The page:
Bahdeebahdu

Bahdeebahdu

The most spectacular of the North Third Street shops in Philadelphia has to be bahdeebahdu. Here, lighting designer Warren Muller displays one-of-a-kind pieces made of reclaimed products. Vintage children’s toys, glass vials, bedsprings, old tools—no castoff is unaesthetic in Muller’s eyes. Bahdeebahdu’s interior furnishings were selected by R. J. Thornburg, with whom Muller opened the 2,300-square-foot showroom in spring 2002.

  • This is a great looking floor lamp hand crafted in Indonesia from a reclaimed old growth teak railroad tie. there is a separate switch for each of the light bulbs. Modern / Rustic design! From Impact Imports in Boise and Philad... This is a great looking floor lamp hand crafted in Indonesia from a reclaimed old growth teak railroad tie. there is a separate switch for each of the light bulbs. Modern / Rustic design! From Impact Imports in Boise and Philadelphia.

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  • Natural lighting for your garden, pathway, patio or yard. Hand crafted from real river rocks.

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  • On North Second Street in the Old City neighborhood in Philadelphia, the Classic Lighting Emporium is a dizzying showcase for too many chandeliers, table lamps and sconces to count. The pieces represent a kaleidoscope of styles an... On North Second Street in the Old City neighborhood in Philadelphia, the Classic Lighting Emporium is a dizzying showcase for too many chandeliers, table lamps and sconces to count. The pieces represent a kaleidoscope of styles and eras, and homing in on a potential purchase requires concentration.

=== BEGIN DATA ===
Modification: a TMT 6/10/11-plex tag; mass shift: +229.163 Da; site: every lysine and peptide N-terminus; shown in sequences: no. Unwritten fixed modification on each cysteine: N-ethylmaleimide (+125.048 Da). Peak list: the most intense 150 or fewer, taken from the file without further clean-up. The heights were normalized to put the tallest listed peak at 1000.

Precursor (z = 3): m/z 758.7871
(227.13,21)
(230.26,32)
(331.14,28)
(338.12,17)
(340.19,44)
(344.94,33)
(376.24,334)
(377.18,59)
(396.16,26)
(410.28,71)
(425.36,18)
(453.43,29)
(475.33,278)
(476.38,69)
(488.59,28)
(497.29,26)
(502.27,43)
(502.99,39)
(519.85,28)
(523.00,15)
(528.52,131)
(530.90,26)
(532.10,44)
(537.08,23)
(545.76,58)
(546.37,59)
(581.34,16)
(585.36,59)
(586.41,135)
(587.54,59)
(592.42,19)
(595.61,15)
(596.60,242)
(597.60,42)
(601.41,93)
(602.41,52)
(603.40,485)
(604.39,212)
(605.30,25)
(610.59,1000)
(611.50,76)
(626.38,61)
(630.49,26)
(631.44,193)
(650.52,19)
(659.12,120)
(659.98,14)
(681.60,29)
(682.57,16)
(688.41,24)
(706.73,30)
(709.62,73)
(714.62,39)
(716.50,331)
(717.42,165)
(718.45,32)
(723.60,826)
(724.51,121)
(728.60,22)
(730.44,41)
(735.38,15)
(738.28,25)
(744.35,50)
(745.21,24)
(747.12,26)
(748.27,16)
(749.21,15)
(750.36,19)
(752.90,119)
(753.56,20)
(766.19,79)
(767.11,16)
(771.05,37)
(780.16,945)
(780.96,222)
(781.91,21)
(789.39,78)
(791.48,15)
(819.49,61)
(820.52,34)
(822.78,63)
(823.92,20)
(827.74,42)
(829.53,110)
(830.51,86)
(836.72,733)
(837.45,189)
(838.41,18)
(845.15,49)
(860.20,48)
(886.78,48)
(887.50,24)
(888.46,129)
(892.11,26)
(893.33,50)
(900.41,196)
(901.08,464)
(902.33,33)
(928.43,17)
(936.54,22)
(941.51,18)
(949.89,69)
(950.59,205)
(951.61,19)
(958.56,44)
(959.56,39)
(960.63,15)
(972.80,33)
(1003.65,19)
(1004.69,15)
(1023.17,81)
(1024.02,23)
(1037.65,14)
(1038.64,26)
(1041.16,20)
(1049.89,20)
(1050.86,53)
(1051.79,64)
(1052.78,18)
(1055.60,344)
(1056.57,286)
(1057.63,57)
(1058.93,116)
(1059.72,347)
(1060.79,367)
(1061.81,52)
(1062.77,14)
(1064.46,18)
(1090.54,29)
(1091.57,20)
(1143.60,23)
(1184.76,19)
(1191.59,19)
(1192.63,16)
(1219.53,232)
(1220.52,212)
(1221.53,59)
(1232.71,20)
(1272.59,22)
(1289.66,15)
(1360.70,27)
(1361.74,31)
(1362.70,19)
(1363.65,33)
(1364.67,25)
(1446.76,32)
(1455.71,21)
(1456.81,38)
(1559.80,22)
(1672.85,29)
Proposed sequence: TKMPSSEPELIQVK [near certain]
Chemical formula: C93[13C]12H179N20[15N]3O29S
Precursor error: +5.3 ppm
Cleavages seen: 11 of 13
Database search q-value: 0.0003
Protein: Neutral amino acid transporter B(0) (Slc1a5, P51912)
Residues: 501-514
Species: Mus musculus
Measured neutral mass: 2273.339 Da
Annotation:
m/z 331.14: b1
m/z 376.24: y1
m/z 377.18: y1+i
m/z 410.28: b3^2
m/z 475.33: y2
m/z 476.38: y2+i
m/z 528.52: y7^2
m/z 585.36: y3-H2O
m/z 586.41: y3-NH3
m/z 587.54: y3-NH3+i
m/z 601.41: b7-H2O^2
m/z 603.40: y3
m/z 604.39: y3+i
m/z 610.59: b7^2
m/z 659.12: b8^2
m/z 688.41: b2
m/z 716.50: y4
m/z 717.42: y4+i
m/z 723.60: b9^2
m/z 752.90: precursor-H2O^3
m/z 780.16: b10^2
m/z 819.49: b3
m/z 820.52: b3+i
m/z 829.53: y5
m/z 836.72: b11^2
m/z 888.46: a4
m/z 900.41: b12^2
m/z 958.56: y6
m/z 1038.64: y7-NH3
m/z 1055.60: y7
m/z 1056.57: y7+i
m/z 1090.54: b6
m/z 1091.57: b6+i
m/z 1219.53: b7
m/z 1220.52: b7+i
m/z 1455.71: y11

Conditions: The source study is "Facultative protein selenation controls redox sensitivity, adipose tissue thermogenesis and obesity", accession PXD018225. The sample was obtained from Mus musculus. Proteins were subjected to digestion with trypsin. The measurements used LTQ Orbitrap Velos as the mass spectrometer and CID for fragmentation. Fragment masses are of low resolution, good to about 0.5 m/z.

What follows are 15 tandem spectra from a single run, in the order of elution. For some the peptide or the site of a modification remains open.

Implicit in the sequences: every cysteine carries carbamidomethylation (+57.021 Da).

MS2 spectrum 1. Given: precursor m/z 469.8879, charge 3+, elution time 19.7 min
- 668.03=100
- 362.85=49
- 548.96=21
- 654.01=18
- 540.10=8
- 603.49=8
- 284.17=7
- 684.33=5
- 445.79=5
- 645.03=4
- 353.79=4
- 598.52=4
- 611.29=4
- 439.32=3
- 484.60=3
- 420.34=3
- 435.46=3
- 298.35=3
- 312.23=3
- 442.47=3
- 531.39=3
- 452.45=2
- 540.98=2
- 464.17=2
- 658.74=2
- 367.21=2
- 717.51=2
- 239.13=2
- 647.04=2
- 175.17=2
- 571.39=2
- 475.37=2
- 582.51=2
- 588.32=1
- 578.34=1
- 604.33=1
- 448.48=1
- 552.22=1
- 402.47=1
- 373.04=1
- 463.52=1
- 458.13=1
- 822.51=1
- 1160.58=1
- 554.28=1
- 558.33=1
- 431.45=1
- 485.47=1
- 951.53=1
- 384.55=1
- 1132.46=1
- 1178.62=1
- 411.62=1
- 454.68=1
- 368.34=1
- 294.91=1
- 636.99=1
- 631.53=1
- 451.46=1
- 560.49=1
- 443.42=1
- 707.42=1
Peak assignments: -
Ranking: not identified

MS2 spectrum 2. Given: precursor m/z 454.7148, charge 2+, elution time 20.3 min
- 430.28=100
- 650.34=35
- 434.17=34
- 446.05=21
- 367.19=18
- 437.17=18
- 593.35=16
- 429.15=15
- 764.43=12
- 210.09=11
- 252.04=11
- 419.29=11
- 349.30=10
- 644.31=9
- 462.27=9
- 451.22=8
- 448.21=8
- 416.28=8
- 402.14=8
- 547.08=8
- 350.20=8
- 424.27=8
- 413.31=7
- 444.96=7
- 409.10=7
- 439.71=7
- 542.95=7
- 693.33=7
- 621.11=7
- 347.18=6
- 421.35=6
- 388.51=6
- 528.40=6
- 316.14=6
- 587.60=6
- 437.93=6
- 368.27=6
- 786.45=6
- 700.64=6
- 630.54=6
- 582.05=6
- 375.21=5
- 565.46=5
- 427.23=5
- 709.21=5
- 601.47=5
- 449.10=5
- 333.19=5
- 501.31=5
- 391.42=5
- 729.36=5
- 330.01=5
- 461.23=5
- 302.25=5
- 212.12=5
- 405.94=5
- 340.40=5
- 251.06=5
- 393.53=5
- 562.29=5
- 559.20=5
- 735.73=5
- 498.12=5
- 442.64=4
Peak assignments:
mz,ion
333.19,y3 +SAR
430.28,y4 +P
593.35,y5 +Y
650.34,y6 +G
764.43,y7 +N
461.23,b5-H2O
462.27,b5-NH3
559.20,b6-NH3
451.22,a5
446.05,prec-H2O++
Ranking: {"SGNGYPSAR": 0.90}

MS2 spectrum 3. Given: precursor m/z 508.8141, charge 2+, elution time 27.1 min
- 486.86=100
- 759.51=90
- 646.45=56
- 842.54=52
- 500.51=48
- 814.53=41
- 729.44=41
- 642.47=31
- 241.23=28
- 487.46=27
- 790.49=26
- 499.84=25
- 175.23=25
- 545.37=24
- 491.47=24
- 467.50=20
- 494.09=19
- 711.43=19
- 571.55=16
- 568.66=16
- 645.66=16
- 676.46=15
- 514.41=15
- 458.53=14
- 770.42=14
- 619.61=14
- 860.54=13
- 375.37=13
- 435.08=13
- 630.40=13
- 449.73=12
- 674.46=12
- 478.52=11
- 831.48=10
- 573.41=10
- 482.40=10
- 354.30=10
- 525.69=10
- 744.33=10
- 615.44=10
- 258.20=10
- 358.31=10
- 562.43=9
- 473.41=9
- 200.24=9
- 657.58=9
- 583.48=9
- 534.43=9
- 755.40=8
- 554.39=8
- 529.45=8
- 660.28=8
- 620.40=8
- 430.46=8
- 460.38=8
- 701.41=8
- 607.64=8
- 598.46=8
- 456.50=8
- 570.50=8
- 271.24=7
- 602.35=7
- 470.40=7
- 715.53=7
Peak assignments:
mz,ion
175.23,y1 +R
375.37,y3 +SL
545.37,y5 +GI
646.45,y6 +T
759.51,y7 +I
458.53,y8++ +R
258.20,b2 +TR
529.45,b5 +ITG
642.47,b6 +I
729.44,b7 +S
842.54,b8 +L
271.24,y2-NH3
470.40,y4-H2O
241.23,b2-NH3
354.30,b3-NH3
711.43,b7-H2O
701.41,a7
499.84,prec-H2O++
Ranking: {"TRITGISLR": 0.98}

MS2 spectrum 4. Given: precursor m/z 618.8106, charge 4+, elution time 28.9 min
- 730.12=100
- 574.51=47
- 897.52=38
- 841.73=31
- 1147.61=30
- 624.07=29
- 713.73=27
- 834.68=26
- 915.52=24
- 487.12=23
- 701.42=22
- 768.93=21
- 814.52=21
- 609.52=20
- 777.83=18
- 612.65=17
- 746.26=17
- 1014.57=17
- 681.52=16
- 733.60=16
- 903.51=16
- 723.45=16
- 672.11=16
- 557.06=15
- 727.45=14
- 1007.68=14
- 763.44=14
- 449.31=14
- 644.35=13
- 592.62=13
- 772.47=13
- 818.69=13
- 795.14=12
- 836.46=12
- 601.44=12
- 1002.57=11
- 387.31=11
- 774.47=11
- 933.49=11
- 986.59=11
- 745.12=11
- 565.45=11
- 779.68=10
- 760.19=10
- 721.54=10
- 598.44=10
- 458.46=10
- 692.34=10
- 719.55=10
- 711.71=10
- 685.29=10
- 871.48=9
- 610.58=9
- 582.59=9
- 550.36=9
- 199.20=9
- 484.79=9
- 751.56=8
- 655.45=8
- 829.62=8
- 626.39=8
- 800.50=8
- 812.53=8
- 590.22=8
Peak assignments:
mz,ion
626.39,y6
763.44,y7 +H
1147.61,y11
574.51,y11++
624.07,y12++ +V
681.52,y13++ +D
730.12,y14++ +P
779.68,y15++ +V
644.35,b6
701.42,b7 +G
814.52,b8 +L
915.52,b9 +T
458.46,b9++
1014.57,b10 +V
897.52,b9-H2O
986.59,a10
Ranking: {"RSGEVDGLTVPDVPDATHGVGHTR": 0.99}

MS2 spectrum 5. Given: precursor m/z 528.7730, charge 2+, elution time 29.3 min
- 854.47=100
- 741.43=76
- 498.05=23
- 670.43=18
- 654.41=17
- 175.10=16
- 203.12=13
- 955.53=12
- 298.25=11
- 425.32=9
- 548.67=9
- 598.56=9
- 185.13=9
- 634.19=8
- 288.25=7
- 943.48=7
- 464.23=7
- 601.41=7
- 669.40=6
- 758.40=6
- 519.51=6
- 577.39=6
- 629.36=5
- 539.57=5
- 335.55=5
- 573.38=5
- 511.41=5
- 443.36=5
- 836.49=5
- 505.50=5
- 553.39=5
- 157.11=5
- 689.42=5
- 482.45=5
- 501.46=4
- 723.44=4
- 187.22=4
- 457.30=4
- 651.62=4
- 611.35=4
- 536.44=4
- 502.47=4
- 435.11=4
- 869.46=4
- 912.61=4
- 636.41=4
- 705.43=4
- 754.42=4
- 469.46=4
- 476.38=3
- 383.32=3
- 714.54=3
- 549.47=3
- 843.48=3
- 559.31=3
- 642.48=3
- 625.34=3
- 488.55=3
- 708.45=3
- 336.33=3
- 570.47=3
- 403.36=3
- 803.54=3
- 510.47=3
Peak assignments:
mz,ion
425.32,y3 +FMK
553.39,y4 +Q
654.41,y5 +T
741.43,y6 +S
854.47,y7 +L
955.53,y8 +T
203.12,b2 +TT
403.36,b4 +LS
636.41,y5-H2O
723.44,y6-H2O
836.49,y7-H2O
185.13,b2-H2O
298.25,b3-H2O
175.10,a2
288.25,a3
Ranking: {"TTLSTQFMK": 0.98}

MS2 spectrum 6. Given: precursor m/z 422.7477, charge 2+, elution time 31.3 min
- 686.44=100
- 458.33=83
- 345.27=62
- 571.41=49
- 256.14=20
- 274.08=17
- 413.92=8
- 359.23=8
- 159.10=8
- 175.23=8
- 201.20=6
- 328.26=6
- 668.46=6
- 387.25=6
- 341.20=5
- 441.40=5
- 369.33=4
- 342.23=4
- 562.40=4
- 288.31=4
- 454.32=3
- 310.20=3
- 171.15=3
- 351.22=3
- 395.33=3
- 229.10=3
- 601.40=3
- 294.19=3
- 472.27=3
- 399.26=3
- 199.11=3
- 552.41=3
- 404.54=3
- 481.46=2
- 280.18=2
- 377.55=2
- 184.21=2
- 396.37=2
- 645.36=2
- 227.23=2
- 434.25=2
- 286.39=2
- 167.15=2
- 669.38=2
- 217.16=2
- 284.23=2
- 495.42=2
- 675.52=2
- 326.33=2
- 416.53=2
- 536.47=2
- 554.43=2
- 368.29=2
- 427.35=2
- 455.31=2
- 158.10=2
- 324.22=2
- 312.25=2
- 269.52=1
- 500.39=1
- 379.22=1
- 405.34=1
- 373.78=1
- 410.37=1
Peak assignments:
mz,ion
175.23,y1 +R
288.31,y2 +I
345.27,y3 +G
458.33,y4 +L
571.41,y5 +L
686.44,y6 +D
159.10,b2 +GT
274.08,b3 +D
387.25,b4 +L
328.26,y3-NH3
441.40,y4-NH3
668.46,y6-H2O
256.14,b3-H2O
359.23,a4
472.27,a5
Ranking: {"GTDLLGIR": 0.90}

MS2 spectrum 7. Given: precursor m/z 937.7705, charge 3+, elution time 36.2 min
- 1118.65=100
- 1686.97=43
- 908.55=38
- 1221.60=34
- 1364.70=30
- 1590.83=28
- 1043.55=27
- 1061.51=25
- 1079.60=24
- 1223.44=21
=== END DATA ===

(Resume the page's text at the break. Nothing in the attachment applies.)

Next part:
• The Antique Lighthouse makes an outing to Manayunk in Philadelphia worthwhile. Even this destination, a compound of former textile mills, requires looking closer, as it’s located several huffing blocks up the hill behind Main Stre... The Antique Lighthouse makes an outing to Manayunk in Philadelphia worthwhile. Even this destination, a compound of former textile mills, requires looking closer, as it’s located several huffing blocks up the hill behind Main Street. Owner Rollin Wilber isn’t a particularly outgoing guy. But get him talking about his work, restoring lamps from the early electric era or converting late-nineteenth-century kerosene-fueled pieces, and he lights up. During our conversation, he offered to show us the room where he and his staff of six ply their trade. (Ask to see the 1,000-square-foot metal shop that’s also on-site.) Among other large pieces in inventory, a recently restored $21,000, 37-light Maria Teresa chandelier with sine-curve arms was dripping with crystals.